Rich Strike yes, Preakness champ Early Voting no for Belmont

There won't be a showdown between the surprise Derby champion and the Preakness winner. Early Voting’s owner and trainer confirmed the colt will bypass the Belmont.

Associated Press

May 23, 2022, 2:31 PM

Updated 729 days ago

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Rich Strike yes, Preakness champ Early Voting no for Belmont
Twelve hours before Early Voting won the Preakness, Kentucky Derby champion Rich Strike was back on the track at Churchill Downs to begin preparations for the Belmont Stakes.
After impressing with a strong workout, Rich Strike remains on track for the third leg of the Triple Crown. Trainer Eric Reed confirmed to The Associated Press on Sunday the plan is “absolutely” still to run Rich Strike in the Belmont.
But there won't be a showdown between the surprise Derby champion and the Preakness winner. Early Voting’s owner and trainer confirmed the colt will bypass the Belmont; they plan to run him this summer with the ultimate goal of getting him ready for the $1.25 million Travers Stakes at Saratoga Race Course in upstate New York on Aug. 27.
Owner Seth Klarman and trainer Chad Brown cast doubt on the Belmont minutes after Early Voting held off favorite Epicenter to win the 1 3/16-mile Preakness, citing the mile-and-a-half distance as an obstacle.
“There will be some racing before (the Travers),” Brown said. "We’ll get him back to Belmont, assess him, train him a bit and then start to map out a campaign that hopefully leads us to the Midsummer Derby.”
Epicenter, the first horse in a decade to finish second in both the Kentucky Derby and Preakness, likely won't be brought back for the Belmont, which would be a third race in five weeks. Owner Ron Winchell said "that's a stretch” based on Epicenter's recent schedule.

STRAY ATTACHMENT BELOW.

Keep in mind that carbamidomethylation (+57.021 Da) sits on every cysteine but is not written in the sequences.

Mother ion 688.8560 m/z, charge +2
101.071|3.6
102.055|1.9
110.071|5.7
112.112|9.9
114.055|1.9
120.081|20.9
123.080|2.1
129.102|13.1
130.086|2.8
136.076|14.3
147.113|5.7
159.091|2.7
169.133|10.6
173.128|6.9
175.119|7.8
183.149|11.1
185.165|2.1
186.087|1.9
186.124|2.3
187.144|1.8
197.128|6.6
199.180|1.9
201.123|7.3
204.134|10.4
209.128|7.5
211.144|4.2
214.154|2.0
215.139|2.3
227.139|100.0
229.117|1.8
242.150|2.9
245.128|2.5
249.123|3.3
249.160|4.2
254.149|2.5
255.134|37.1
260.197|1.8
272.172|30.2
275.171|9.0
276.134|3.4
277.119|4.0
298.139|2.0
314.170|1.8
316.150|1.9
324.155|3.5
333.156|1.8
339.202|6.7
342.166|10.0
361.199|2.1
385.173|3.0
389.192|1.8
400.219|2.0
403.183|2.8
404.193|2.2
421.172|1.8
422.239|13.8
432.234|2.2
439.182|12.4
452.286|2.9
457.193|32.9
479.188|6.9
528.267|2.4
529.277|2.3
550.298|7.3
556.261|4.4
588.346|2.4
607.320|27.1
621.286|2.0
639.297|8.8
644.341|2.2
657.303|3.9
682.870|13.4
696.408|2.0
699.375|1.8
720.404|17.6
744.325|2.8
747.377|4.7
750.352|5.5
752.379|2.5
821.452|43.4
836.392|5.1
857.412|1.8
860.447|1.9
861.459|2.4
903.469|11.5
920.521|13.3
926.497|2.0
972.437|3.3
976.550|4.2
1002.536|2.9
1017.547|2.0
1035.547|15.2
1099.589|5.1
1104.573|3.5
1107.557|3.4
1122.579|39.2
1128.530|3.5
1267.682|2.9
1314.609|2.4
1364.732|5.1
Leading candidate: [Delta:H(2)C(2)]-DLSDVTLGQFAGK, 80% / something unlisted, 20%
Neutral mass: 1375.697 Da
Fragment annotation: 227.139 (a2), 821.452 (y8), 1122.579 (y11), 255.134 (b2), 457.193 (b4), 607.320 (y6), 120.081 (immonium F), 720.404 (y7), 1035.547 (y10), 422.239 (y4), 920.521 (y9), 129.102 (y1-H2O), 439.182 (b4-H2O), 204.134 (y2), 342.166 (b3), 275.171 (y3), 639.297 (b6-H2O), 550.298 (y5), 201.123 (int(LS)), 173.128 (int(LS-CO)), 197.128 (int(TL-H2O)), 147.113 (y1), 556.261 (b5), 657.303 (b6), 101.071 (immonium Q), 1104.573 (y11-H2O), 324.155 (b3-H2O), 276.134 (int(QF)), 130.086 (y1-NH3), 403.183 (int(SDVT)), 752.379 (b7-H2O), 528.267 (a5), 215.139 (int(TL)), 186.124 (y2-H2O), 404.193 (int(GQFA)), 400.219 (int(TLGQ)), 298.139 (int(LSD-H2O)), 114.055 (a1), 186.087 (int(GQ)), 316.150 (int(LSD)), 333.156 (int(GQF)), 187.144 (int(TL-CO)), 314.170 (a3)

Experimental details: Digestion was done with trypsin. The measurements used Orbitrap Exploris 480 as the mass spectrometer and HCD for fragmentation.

Owner Rick Dawson prioritized extra rest for Rich Strike after the 80-1 long shot won the Derby rather than pushing for a return two weeks later in the Preakness, which was won by a well-rested horse off a six-week layoff. Reed on Saturday called skipping the Preakness “one of the toughest decisions” he has made and added he thought Rich Strike wouldn't have been mentally ready for the race.
The plan is now for Rich Strike to stay at Churchill Downs in Louisville, Kentucky, through the end of the month before traveling to New York.
“He does so well here I just didn’t want to change anything yet,” Reed said. “He’ll get eight or nine days at Belmont to gallop and get used to the surface.”
Little-known jockey Sonny Leon is expected to ride Rich Strike in the Belmont after engineering the perfect trip to win the Derby.
It took a horse being withdrawn from the Derby to get Rich Strike into the field just before the deadline. That horse, Ethereal Road, came from behind to win the $100,000 Sir Barton Stakes on the Preakness undercard Saturday.
"We can definitely build off this," said 86-year-old Hall of Fame trainer D. Wayne Lukas, who started second-guessing himself for not letting Ethereal Road run in the Derby.
But there's still a chance of Ethereal Road running in a Triple Crown race. After winning the Sir Barton at 1 1/16 miles, jockey Luis Saez didn't seem worried about the longer Belmont.
“Oh yeah, he can run all day," Saez said. “He can definitely go longer.”
Lukas-trained filly Secret Oath, who finished fourth in the Preakness, won't run in the Belmont. Lukas said last week the ideal roadmap for the Kentucky Oaks winner includes Saratoga races in July and August and one at Parx outside Philadelphia in September before the Breeders' Cup in early November.
A couple of other Preakness horses are Belmont candidates, most notably third-place finisher Creative Minister. Trainer Kenny McPeek said the Belmont is the plan because Creative Minister's pedigree indicates the longer distance will help.
“I just think he’ll like the added ground, as long as he handles the surface up there," McPeek said.
Skippylongstocking, who was fifth, could also go to the Belmont. But trainer Saffie Joseph isn't in a hurry to make a decision until next week.
“It might be worth taking a shot at it,” Joseph said. “We’ll see how he comes out and see how his energy is and then decide.”
By STEPHEN WHYNO (AP Photo/Julio Cortez)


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